The new element of the past decade is the rise of emigration to the West. People go there to settle permanently; entire families move, particularly to the UK, US and Canada, building diasporic communities and providing new narratives of loss and gain. Sylheti sailors and newer immigrants make the diaspora in the UK the most stable and established, with a Bangladeshi-British MP and shadow minister, a mayor in Bethnal Green, and various local government officials. In the US too there are many Bangladeshi migrants, but they have not prospered as much as yet. They are one of the many immigrant communities in the US, split between a small group of those who have made it and the majority who still struggle. The recent election of Hashem Clarke, of Bangladeshi descent, to the US House of Representatives makes him only the third Southasian in the US Congress, after Dalip Singh Saund and Bobby Jindal.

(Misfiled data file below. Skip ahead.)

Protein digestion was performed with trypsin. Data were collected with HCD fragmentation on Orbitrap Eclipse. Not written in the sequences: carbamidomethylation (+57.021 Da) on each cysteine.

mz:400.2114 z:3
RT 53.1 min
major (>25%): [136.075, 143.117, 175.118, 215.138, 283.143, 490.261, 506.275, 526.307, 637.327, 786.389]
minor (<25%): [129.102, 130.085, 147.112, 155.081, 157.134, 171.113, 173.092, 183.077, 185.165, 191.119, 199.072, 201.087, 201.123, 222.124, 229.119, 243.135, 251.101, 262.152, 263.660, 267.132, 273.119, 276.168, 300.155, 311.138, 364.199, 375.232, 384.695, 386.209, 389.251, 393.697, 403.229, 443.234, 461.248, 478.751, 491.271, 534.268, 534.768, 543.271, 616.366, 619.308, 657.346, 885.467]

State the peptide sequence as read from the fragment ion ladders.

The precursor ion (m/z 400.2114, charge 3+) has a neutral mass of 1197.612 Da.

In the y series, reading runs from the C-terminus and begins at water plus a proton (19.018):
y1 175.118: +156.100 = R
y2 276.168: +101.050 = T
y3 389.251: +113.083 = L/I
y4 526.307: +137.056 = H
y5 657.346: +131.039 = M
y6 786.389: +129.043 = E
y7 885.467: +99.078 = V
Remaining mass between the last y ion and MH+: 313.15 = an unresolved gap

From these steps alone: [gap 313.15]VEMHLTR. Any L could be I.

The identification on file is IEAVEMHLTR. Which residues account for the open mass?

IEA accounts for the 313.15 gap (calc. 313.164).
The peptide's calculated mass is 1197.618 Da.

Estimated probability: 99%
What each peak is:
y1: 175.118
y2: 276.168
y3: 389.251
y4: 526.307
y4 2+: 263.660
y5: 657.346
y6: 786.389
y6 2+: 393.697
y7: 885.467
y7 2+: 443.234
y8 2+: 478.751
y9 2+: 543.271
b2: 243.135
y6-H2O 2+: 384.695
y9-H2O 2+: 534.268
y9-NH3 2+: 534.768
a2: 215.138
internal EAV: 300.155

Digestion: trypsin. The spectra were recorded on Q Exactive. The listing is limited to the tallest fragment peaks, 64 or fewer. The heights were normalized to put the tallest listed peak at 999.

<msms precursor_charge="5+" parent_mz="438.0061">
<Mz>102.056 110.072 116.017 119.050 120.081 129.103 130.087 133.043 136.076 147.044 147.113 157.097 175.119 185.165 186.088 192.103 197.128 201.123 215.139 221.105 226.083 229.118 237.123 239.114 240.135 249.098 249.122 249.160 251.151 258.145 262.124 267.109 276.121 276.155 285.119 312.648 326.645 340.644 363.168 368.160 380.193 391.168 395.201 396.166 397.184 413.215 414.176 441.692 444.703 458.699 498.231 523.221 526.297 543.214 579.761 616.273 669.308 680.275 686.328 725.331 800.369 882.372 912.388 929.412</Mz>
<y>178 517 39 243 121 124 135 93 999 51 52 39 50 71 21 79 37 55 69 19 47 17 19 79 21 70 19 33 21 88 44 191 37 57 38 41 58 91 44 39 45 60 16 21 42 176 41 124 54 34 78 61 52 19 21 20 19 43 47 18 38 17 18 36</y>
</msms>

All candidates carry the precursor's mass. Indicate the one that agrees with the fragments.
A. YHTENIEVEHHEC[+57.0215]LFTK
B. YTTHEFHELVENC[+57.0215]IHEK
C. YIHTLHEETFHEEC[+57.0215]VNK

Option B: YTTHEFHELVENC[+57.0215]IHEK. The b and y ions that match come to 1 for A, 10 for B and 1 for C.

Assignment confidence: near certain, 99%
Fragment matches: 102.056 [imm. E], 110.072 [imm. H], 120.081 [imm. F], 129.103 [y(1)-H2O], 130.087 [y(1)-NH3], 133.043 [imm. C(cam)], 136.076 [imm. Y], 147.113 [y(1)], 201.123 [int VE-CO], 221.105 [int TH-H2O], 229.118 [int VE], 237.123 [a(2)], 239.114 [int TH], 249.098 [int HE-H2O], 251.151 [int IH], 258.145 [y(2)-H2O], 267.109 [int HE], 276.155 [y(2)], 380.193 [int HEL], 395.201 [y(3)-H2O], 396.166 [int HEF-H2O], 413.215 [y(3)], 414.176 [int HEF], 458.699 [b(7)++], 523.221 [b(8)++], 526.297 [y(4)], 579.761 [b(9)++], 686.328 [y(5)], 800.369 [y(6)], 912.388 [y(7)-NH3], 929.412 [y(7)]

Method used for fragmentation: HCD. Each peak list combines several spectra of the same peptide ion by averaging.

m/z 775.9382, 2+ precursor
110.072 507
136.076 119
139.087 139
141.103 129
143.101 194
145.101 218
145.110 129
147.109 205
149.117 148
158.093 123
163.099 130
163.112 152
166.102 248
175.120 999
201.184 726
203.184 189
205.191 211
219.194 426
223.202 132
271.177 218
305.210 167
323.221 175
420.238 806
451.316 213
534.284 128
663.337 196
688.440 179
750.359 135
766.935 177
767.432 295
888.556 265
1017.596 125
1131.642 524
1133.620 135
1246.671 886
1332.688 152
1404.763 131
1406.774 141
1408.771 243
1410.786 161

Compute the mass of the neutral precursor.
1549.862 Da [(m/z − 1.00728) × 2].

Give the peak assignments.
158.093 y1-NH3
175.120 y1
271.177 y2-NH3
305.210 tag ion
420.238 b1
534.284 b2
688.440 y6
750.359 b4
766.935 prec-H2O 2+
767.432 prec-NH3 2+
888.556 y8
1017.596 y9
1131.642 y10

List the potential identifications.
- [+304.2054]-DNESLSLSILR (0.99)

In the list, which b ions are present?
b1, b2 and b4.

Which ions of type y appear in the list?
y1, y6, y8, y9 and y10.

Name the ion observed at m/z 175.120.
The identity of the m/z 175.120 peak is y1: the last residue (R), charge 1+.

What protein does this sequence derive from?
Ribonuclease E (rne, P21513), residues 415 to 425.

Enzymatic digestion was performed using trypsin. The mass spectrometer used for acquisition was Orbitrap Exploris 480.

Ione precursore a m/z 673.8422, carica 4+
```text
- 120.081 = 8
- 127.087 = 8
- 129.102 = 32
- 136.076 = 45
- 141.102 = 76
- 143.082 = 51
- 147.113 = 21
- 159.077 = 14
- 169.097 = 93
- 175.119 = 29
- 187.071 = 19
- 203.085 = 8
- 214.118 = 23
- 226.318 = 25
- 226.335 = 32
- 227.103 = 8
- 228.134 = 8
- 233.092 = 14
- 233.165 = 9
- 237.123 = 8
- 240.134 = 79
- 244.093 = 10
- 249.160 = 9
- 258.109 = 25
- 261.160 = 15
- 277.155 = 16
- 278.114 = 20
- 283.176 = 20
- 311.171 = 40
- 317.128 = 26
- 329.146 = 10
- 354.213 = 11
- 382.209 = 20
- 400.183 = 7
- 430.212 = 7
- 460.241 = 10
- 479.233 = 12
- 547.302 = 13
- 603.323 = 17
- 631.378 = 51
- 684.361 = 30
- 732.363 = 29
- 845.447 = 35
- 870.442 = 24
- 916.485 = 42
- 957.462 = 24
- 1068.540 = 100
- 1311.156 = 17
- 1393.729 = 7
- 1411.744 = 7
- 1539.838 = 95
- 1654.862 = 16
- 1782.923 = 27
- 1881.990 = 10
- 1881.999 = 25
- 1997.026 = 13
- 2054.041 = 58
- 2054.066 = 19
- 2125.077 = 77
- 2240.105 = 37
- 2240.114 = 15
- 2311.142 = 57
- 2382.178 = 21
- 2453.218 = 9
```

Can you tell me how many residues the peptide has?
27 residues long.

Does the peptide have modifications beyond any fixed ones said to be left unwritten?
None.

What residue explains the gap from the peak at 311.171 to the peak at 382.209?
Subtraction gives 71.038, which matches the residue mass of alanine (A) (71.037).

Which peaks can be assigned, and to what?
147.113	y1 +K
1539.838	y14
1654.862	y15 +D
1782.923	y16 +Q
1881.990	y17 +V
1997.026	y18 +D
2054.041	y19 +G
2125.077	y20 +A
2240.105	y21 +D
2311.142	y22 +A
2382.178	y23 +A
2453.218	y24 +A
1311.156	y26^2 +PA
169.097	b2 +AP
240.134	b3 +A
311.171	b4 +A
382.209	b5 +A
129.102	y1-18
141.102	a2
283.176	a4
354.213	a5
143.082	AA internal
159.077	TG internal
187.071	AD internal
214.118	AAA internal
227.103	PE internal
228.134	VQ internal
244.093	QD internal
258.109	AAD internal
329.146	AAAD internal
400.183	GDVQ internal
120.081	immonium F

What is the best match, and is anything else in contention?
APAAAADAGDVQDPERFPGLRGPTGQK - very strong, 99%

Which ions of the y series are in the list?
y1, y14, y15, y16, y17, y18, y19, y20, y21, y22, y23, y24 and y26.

Canada is fast becoming the most common Western address for Southasians, including Bangladeshis. Asians in general are the most successful immigrants there, with the Chinese and Indians leading the pack, even as their countries of origin also experience economic growth. But Bangladesh does not have a thriving economy, and it is left to the immigrants to figure out how to move ahead – and they, like their ancestors, have chosen education as a means of survival and a road to prosperity. Almost two hundred years after their ancestors took to education to move ahead, forsaking other paths to prosperity in colonial India, Bangladeshis are today doing the same in Canada. As narratives change, my family finds more cousins in New York than elsewhere. When my mother fell ill recently, my brother in Dhaka had to call Singapore, New York and Toronto to inform her other three children. It does not look as though the process will change, and the future looks far too much like the past. More destinations will have to be found and new addresses found for many more immigrants. Directions, methods and destinations have changed, grown and some shut down – but still, the traveller walks on, whether from Central Asia or West Bengal, to new lands and addresses, willing and unwilling but always in search of the next home.